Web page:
Mud rash and rain scald- many horses and ponies are prone to these uncomfortable and sometimes painful conditions, particularly during the winter months when the weather is bad and the ground is muddy. If your horse or pony grazes in a muddy field, is often ridden in wet and mucky conditions, and especially if they have white socks on one or more of their legs, then it’s important to keep an eye out for the signs of mud rash. Similarly, prolonged exposure to the elements can potentially lead to rain scald along the exposed areas of the back and neck of susceptible horses, and both conditions can affect your horse’s general wellbeing, cause pain and discomfort and lead to inflammation of the skin and loss of hair.
Both mud rash and rain scald are caused by the presence of a bacteria called Dermatophilus congolensis. This bacteria is naturally present in the environment as inert spores that are activated by rain and wet weather, which is why both mud rash and rain scald are associated with mud, rain and damp conditions. Prolonged exposure to mud and rain, such as when standing in a muddy field or grazing in heavy rain for prolonged periods of time can cause the upper layers of your horse’s skin to become softer and more prone to damage and sources of infection. It is not definitively known why some horses are more susceptible to the bacteria than others, but it is thought that genetic factors may play a part. Certainly it’s very common to find that in a group of horses grazing the same land or kept in a similar manner, a couple of them may become affected whereas others in the group will be totally fine.
Mud rash and rain scald can occur simultaneously, although often an affected horse or pony will only suffer from one condition or the other.
Horses with pink skin and/ or white legs are generally much more susceptible to mud rash than horses with darker coloured limbs, and light coloured horses and ponies such as palominos and greys are similarly more likely to suffer from rain scald.
Once mud rash or rain scald have taken a hold, they can be difficult to eliminate or control, as it is often not feasible to remove your horse or pony totally from the source of the problem such as a muddy field or rainy conditions! There are some preventative measures you can take to minimise the likelihood of either condition developing, although none of these are foolproof and you may eventually need to consider moving your horse or pony into a dry stable to control and treat either condition.
This is understandably easier said than done! But if your horse or pony’s grazing land is particularly damp and muddy, consider moving them to a field with better drainage. Points where horses congregate, such as near to the gates at feeding time are often particularly muddy, so blocking these areas off can help. Keep susceptible horse’s backs and necks dry with waterproof New Zealand rugs to minimise the exposed surface of the upper body and so minimise the likelihood of rain scald developing.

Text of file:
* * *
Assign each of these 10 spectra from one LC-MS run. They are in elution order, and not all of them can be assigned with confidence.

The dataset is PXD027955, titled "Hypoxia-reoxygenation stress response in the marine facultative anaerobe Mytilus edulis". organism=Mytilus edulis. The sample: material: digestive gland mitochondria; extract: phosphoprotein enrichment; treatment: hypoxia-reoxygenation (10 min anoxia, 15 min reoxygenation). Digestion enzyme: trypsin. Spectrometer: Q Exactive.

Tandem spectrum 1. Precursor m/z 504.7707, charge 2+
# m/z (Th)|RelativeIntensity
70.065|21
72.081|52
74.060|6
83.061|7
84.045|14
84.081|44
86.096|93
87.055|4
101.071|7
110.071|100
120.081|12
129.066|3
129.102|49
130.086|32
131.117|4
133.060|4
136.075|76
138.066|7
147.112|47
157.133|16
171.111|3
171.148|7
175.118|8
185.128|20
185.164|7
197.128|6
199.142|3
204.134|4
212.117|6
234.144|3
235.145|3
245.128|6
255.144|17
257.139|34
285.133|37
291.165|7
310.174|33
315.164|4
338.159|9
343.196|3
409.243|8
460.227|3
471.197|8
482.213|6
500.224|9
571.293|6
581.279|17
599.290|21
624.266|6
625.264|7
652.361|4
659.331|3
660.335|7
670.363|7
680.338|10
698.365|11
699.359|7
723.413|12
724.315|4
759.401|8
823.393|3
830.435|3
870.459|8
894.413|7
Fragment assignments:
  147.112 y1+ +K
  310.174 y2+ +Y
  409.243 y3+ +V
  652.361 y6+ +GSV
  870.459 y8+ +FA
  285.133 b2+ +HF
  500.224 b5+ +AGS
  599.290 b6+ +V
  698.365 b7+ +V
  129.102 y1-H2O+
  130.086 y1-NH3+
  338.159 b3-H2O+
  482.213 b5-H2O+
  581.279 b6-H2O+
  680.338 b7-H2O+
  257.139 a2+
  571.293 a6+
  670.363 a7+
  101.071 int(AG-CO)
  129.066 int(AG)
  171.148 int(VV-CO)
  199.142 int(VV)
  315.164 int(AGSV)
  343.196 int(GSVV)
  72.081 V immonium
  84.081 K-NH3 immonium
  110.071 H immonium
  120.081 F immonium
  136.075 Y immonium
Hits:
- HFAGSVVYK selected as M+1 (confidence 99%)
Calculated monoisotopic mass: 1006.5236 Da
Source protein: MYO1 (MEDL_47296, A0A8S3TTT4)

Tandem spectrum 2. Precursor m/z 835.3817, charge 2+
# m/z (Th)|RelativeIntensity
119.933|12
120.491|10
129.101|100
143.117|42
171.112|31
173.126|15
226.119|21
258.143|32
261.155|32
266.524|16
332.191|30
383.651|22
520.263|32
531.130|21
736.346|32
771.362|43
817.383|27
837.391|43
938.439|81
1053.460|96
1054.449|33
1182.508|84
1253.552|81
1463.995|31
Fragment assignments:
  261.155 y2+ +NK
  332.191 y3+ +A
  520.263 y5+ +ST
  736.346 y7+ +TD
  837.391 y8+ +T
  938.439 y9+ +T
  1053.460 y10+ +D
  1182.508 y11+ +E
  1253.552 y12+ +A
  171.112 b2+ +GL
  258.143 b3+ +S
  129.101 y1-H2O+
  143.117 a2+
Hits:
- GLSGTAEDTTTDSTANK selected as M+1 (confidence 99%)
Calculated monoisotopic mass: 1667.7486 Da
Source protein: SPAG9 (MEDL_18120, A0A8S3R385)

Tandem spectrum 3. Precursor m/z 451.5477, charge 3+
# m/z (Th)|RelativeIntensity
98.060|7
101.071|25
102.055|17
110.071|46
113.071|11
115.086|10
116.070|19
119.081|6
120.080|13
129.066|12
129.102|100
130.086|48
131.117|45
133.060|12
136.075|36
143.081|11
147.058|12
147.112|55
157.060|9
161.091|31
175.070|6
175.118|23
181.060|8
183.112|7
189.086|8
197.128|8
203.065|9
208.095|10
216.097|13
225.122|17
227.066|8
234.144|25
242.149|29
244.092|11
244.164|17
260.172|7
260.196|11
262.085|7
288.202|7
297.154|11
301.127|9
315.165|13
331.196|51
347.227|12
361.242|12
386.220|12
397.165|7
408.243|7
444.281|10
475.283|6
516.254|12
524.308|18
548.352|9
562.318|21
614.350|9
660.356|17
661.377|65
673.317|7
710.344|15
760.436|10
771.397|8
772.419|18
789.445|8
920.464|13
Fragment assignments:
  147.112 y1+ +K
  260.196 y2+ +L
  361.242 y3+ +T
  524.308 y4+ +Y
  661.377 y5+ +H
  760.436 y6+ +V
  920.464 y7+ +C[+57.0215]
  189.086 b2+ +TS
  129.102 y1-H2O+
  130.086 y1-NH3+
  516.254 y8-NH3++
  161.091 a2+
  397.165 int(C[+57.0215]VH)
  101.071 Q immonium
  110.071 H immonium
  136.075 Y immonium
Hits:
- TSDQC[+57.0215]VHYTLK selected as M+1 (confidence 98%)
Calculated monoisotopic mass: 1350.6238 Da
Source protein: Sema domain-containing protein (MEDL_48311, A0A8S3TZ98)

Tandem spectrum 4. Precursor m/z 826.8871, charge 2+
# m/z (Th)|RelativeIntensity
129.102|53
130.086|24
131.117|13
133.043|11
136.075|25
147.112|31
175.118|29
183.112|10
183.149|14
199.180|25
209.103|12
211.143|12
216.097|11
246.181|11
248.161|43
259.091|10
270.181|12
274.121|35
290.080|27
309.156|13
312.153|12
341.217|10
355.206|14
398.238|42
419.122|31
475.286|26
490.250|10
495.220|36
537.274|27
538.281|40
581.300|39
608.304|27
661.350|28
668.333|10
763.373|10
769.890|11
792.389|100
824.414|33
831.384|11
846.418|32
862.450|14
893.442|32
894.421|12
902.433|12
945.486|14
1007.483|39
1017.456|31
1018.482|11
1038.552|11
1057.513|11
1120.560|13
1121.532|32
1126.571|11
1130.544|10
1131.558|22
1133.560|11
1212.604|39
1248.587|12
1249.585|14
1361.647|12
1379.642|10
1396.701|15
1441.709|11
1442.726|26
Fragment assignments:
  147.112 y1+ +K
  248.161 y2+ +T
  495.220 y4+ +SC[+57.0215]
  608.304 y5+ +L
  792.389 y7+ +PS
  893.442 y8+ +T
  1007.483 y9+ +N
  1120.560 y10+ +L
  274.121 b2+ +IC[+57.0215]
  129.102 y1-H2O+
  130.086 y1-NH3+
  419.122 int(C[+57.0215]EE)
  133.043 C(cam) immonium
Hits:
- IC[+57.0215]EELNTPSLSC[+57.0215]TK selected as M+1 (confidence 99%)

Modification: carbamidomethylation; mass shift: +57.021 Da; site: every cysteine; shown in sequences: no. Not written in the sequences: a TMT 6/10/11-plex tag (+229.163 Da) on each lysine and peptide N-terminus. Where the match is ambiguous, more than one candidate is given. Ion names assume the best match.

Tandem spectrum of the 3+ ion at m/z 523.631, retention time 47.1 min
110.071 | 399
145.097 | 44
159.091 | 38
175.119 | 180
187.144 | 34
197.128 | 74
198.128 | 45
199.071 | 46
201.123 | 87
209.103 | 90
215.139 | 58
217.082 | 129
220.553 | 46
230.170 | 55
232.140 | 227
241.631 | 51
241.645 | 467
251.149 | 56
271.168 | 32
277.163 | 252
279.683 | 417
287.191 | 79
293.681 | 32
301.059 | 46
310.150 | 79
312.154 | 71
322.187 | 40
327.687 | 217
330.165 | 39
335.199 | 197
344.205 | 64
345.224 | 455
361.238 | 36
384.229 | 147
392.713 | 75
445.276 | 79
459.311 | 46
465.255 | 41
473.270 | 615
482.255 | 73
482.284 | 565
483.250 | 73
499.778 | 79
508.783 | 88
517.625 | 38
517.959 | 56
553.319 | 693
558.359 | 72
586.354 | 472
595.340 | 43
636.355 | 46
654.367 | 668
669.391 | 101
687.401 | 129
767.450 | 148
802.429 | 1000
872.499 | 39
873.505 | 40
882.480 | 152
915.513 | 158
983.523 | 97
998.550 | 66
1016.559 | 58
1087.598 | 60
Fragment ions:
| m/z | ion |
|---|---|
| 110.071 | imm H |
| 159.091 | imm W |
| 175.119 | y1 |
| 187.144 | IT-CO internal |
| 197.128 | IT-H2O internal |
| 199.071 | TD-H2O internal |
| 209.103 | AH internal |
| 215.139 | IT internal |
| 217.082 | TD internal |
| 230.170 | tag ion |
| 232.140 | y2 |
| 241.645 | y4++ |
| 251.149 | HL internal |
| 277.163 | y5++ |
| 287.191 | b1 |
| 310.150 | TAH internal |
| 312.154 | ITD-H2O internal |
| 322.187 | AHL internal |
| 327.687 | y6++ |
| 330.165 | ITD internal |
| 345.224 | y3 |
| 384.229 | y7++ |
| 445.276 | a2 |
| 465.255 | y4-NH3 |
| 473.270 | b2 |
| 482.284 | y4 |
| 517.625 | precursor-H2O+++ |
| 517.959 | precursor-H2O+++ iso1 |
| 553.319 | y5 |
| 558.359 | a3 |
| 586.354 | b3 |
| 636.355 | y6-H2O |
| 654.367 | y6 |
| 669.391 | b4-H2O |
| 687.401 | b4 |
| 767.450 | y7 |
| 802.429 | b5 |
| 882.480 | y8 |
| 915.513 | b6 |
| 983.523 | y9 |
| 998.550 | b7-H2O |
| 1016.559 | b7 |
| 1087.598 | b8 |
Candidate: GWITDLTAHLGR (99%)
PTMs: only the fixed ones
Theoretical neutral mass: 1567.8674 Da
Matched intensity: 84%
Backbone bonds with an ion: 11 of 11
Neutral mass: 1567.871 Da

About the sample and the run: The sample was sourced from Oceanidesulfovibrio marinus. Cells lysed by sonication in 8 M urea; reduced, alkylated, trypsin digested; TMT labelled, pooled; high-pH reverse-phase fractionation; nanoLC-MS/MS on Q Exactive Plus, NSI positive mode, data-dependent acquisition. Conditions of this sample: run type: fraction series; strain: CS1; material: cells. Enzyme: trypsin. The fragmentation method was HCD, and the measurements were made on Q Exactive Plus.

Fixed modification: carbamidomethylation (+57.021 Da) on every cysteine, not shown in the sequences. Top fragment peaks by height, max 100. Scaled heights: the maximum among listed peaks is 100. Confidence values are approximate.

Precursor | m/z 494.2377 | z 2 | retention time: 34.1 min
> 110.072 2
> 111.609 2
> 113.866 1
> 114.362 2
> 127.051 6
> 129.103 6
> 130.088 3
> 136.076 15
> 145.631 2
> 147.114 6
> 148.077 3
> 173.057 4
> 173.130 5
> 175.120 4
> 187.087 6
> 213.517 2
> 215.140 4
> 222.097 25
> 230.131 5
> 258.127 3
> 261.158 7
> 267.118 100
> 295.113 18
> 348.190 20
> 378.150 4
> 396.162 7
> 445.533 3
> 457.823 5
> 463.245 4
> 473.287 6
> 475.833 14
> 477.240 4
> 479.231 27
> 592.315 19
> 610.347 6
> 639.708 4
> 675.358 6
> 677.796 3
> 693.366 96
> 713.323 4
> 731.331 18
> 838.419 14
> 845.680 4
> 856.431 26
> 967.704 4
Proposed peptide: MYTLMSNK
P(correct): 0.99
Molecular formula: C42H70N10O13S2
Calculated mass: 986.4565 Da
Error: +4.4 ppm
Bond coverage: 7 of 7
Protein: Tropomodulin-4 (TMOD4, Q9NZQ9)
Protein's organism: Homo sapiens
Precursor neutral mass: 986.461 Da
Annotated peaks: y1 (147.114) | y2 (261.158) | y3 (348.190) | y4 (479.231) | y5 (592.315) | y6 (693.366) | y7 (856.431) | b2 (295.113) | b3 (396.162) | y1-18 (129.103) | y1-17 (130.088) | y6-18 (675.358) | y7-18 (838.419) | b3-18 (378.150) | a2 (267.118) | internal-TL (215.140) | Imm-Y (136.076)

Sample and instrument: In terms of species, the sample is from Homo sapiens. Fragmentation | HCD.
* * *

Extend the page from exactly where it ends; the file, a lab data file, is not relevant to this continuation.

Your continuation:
Many horse owners will wash off their horse’s muddy legs when they come in, thinking that this will help remove the source of the problem. However unless you are prepared to dry the legs thoroughly, this is unlikely to help. Either dry the legs after washing, or wait until the mud is dry and then brush it off.
You may find some success by using a thick, oil based barrier cream such as Sudacrem on your horse’s legs and other affected areas before they are turned out. It goes without saying of course that the skin must be bone dry before doing this, otherwise you will only serve to trap moisture next to the skin.
Identifying the presence of either mud rash or rain scald is fairly straightforward for any owner to do, although you might of course wish to have your vet confirm diagnosis by testing a skin swab from the affected area.
Rain scald generally appears on the horse’s back and neck, particularly in areas where the rain runs off the coat. Matted, dry hair with scabs underneath which eventually turn into moist lesions with a weeping discharge are the main indicator of rain scald.
Mud rash generally appears on the back of the affected legs around the fetlocks and pasterns. The appearance of mud rash is similar to rain scald, with dull hair covering scabs, which disguise lesions and sore, pink skin. If left untreated for a prolonged period of time, mud rash may cause swelling and hypersensitivity of the affected areas of the legs, which can lead to lameness.
In order to successfully treat mud rash or rain scald, the most important element of treatment is removal of the source problem- exposure to wet, damp or muddy conditions. You may even need to consider stabling your horse or pony full time in order to do this.
Generally, following the above steps will be enough to successfully treat mud rash or rain scald, although in severe or resistant cases, you may need to consult with your vet about prescribing a course of antibiotics to assist with healing.
If you are unsure of the best course of action to take or need any help and advice in dealing with mud rash or rain scald, contact your vet for help.
Do you like this article? Have something to say? Then leave your comments.